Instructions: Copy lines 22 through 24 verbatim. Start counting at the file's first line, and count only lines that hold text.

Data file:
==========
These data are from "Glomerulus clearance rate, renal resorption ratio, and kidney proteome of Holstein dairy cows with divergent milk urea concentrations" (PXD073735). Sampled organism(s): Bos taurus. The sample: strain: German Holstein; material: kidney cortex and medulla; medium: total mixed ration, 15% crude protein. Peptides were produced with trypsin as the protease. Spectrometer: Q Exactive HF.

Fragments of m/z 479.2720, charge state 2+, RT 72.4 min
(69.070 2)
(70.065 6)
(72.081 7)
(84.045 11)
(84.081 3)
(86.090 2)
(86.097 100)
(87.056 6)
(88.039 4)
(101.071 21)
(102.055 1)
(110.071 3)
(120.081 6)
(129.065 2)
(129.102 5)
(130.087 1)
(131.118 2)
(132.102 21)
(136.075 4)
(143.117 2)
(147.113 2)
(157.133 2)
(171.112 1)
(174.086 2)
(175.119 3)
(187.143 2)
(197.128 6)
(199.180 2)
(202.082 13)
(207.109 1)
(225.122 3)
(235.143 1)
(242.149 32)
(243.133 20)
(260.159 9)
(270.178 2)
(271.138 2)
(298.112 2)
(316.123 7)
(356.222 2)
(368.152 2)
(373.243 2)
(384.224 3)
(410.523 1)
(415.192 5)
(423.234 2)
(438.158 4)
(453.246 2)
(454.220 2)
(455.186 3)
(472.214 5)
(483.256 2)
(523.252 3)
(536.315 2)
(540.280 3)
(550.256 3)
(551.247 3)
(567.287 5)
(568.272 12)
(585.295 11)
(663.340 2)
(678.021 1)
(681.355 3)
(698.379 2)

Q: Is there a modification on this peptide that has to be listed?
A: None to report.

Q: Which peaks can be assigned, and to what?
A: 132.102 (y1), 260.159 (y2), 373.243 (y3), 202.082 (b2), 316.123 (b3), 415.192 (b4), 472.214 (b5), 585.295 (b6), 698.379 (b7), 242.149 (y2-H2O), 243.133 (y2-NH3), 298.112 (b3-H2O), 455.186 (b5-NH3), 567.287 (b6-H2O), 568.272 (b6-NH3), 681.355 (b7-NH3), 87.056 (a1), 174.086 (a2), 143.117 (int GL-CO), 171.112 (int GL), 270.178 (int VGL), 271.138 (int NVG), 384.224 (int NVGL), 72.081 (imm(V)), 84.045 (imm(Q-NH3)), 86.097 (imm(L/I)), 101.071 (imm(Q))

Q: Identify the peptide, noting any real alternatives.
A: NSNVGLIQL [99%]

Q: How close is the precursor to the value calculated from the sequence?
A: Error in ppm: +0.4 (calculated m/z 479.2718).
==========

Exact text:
(143.117 2)
(147.113 2)
(157.133 2)